“Playing on boys’ teams is important for the girls’ development,” said Kolbenheyer. “But in Hungary we sometimes still have coaches who don’t want female players on their teams.”

It can also be the so-called “smaller” hockey countries that can grow. France for instance has gone from 668 players in 2000 to 1112 players in 2014 plus 15 French in foreign leagues and will organize two IIHF women’s championships in the upcoming season – in Rouen and Vaujany – with events surrounding them to promote women’s hockey.

Hungary has gone from between 100 to 200 players during most of the millennium to 570 players and an eight-team league in the last few years. The U18 national team recently competed in the top division for two years. To continue their upward trend internationally, the Hungarians want to add a strength and conditional coach to the team staff, a mentor coach from abroad, fitness tests during the year on and off ice, prepare individual training plans, develop online daily training and a nutrition calendar.

Germany is in a comfortable situation compared to most of its neighbours with the national training centre in Füssen they can use anytime as Michael Pfuhl explained. Also, some national team players each year are part of a sport program of the army where they are paid army members and can train for their sport.

Japan can easily keep up with Europe with their numbers such as 1,419 registered female players and 65 camp days for the women’s national team.

“But we unfortunately only have few (six) international games prior to the Women’s World Championship. Most games are against high-school teams,” said Toshiyuki Sakai. The reason is little competition for the number-one spot in Asia in the last few years with the decline of the Chinese and Kazakh women’s national teams.

Finland and Sweden operate at another scale than most European nations. Finland has 4,787 female hockey players, Sweden 3,186. 121 clubs run girls’ hockey schools in Sweden as former national team player Erika Holst explained. There’s an U16 girls’ tournament with regional selection teams called Stalbucklan and five hockey high schools for girls compared to 33 for boys. Soon the women’s league will be extended to ten teams with two big clubs establishing a women’s program.

In Switzerland the financial support for women’s hockey has improved for the new season. “Thanks to the Olympic bronze medal,” Daniel Monnin added. Thanks to that U18 players won’t have to contribute money for the camps anymore. The medal may give hope for more awareness, which has been limited before Sochi 2014. In Switzerland 35 club teams compete in the women’s league in three divisions.

But not every domestic women’s hockey program has the same problems and it’s not always the money as Laura Rollins from Norway explained. “In Norway we have to be more efficient with the money we have,” she said. Thus the biggest challenges for women’s hockey in Norway are lack of staff, more coaching education is needed in women’s hockey and better acceptance.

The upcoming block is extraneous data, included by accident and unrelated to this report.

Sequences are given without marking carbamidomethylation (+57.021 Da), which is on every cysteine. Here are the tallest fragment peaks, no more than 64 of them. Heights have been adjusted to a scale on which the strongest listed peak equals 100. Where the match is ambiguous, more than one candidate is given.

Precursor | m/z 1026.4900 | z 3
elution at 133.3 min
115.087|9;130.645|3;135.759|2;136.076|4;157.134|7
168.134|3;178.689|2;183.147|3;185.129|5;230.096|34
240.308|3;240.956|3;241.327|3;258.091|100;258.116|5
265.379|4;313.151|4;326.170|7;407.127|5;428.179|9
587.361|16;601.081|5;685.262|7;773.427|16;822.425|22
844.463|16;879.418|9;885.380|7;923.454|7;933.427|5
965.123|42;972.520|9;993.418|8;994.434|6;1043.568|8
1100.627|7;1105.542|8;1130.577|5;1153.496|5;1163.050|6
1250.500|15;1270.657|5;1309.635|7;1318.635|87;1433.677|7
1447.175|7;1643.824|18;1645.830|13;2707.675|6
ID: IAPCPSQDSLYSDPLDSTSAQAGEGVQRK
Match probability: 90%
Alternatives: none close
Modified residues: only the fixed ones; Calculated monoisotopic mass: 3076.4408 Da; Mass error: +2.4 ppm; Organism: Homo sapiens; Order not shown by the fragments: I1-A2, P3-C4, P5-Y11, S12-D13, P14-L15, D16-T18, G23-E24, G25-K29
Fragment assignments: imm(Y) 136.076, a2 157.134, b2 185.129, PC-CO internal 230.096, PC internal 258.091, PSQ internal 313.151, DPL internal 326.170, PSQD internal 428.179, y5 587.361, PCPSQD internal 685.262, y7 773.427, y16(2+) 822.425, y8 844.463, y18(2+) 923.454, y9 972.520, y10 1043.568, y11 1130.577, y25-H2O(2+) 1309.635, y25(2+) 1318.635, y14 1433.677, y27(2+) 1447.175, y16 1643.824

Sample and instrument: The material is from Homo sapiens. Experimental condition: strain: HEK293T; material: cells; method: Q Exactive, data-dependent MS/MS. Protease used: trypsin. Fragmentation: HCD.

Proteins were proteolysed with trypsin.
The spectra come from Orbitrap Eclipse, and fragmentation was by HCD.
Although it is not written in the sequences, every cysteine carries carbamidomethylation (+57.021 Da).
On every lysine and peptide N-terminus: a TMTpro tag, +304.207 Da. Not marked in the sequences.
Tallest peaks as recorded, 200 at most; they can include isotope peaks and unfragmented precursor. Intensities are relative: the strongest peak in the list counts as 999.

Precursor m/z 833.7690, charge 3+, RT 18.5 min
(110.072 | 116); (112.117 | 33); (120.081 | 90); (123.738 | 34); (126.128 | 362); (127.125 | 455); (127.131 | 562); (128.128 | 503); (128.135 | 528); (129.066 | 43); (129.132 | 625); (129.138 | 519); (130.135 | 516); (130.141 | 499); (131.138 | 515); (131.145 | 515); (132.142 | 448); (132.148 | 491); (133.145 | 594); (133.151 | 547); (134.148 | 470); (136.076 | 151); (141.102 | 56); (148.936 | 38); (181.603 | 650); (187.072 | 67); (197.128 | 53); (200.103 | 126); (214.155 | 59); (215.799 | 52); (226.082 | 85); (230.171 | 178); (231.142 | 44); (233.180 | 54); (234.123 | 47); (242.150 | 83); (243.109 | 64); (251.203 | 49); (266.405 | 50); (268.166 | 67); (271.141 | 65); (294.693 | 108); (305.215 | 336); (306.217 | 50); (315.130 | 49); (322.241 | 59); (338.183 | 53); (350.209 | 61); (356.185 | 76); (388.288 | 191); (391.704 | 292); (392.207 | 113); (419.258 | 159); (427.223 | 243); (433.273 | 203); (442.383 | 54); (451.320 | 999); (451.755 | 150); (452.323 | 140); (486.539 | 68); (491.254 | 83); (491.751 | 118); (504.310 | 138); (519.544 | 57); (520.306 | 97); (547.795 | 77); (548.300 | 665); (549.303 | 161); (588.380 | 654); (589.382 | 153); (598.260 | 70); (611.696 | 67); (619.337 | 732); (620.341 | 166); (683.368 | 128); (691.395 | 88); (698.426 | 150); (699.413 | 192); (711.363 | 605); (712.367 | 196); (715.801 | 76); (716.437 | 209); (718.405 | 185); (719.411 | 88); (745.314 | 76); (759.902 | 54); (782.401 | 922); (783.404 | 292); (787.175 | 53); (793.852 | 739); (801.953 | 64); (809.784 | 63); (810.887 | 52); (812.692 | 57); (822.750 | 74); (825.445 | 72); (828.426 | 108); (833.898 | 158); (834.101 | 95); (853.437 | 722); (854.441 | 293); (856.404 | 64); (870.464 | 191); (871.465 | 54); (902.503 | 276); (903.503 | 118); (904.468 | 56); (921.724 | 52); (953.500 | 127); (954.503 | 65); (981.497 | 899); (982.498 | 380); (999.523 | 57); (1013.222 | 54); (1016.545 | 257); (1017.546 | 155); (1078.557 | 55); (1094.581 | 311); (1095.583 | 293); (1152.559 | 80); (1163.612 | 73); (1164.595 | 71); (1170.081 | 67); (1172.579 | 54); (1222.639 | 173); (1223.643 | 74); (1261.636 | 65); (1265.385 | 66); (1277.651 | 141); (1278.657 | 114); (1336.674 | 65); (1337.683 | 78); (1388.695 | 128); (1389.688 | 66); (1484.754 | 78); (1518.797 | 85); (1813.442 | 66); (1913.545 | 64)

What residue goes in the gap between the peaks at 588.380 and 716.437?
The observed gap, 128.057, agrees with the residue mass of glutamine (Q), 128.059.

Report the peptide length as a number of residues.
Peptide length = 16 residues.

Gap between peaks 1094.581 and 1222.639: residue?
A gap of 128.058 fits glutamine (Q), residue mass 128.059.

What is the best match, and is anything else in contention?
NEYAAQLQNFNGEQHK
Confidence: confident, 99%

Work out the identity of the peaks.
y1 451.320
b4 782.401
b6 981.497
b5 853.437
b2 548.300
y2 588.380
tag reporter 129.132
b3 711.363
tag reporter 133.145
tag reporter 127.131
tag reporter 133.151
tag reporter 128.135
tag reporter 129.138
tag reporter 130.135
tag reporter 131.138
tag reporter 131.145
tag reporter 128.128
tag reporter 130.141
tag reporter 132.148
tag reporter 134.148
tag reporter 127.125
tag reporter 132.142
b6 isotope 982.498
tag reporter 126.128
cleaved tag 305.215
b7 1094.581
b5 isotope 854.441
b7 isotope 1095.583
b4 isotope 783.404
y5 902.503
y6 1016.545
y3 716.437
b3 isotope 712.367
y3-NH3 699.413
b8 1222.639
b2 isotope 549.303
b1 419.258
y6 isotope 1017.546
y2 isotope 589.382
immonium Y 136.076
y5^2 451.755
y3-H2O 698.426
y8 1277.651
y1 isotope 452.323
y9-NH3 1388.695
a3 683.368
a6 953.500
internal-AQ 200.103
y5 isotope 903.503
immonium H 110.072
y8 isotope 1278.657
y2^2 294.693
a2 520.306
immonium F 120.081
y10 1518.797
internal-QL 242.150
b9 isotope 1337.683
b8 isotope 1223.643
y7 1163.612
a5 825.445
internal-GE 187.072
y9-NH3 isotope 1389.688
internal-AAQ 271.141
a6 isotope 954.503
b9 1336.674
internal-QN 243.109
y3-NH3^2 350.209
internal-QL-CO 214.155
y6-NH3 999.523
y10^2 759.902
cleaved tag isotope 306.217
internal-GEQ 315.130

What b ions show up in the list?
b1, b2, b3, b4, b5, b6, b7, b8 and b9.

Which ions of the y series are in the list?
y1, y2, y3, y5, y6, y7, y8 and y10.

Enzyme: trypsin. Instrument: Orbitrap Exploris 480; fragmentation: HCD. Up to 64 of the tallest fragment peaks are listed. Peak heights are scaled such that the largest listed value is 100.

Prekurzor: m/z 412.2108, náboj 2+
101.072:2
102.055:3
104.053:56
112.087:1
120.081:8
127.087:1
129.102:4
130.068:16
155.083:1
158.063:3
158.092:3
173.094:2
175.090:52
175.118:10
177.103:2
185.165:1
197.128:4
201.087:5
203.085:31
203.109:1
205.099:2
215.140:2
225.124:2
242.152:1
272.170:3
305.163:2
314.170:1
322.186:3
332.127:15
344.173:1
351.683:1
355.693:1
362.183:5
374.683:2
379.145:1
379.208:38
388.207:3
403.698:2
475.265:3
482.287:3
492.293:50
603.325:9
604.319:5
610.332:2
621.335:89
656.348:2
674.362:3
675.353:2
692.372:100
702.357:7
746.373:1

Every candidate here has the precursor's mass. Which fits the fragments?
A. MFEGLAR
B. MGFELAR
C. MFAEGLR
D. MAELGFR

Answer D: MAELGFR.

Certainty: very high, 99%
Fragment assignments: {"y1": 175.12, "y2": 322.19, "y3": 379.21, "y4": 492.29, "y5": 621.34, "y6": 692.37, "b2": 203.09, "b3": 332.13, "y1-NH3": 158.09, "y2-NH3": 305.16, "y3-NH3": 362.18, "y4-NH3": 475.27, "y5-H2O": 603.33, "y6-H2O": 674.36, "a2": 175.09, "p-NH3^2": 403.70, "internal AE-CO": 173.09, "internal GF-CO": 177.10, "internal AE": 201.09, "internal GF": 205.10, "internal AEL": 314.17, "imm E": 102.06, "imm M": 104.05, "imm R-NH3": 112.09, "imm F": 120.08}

“Only two of the bigger clubs in Norway have female teams,” she said although at least the registration number has grown to 800. “It’s good for the future but still not good for high performance.”

Also Alexander Ulyankin, the head coach of the Russian U18 women’s national team, said money is no problem for women’s hockey in his country.

“We have to increase the acceptance of women’s hockey, work on coaching education at the beginner’s level and find more local volunteer coaches,” Ulyankin said. “Our challenge is the small quantity of female hockey players compared to other European countries, lack of interest in women’s ice hockey by the population and leaders in sport. Our problems are not financial.”

With 562 registered female players, Russia is indeed ranked low, even behind countries like Austria, France or Great Britain despite sixth place in the Women’s World Ranking and a world championship bronze in 2013. The difference maker is the strong effort of the Russian hockey and sport authorities in their work with elite female players.

Russian women’s national team players are professional hockey players and don’t have to earn their money elsewhere. They have 250 days of training and competition a year with 60 games in national team and club hockey as Ulyankin explained. By 2018 the number shall be increased to 300 days. The women’s national league is being reformed to become a professional league with men’s clubs forming or supporting women’s teams that may also be opened for other European and Asian teams like the Kontinental Hockey League on the men’s side.

The Russians also aim at forming a new U18 women’s championship, a new national team for 14- to 16-year-olds and a university championship for women.

Although missing the goal of winning a bronze medal, Russia recently had best promotion for women’s hockey at full arenas in Sochi. The games there set a new standard for women’s hockey worldwide.

Tomorrow: The way to PyeongChang 2018 and ideas for the future.

MARTIN MERK